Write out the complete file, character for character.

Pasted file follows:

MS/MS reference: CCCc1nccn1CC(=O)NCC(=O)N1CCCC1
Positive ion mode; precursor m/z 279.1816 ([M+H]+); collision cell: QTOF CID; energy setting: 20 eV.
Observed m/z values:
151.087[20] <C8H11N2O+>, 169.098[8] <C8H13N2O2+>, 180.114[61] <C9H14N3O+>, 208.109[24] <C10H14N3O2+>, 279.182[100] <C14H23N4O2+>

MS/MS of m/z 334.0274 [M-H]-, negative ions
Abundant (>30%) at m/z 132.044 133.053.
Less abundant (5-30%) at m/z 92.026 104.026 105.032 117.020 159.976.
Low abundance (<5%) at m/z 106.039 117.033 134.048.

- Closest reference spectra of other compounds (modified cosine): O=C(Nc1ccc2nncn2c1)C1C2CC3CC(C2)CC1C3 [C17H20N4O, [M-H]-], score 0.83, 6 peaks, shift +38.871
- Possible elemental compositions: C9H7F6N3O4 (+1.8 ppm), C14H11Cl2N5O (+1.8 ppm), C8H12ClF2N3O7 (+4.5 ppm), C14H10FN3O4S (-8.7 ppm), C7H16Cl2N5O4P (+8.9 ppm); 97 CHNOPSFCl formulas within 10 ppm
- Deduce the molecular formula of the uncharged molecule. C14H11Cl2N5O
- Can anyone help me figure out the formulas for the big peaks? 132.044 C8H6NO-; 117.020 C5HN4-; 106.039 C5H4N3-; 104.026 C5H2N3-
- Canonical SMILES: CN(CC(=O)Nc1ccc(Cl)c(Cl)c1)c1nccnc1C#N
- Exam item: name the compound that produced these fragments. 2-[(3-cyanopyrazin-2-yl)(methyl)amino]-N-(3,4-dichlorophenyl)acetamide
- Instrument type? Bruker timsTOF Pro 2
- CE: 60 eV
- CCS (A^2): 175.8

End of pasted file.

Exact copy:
MS/MS reference: CCCc1nccn1CC(=O)NCC(=O)N1CCCC1
Positive ion mode; precursor m/z 279.1816 ([M+H]+); collision cell: QTOF CID; energy setting: 20 eV.
Observed m/z values:
151.087[20] <C8H11N2O+>, 169.098[8] <C8H13N2O2+>, 180.114[61] <C9H14N3O+>, 208.109[24] <C10H14N3O2+>, 279.182[100] <C14H23N4O2+>

MS/MS of m/z 334.0274 [M-H]-, negative ions
Abundant (>30%) at m/z 132.044 133.053.
Less abundant (5-30%) at m/z 92.026 104.026 105.032 117.020 159.976.
Low abundance (<5%) at m/z 106.039 117.033 134.048.

- Closest reference spectra of other compounds (modified cosine): O=C(Nc1ccc2nncn2c1)C1C2CC3CC(C2)CC1C3 [C17H20N4O, [M-H]-], score 0.83, 6 peaks, shift +38.871
- Possible elemental compositions: C9H7F6N3O4 (+1.8 ppm), C14H11Cl2N5O (+1.8 ppm), C8H12ClF2N3O7 (+4.5 ppm), C14H10FN3O4S (-8.7 ppm), C7H16Cl2N5O4P (+8.9 ppm); 97 CHNOPSFCl formulas within 10 ppm
- Deduce the molecular formula of the uncharged molecule. C14H11Cl2N5O
- Can anyone help me figure out the formulas for the big peaks? 132.044 C8H6NO-; 117.020 C5HN4-; 106.039 C5H4N3-; 104.026 C5H2N3-
- Canonical SMILES: CN(CC(=O)Nc1ccc(Cl)c(Cl)c1)c1nccnc1C#N
- Exam item: name the compound that produced these fragments. 2-[(3-cyanopyrazin-2-yl)(methyl)amino]-N-(3,4-dichlorophenyl)acetamide
- Instrument type? Bruker timsTOF Pro 2
- CE: 60 eV
- CCS (A^2): 175.8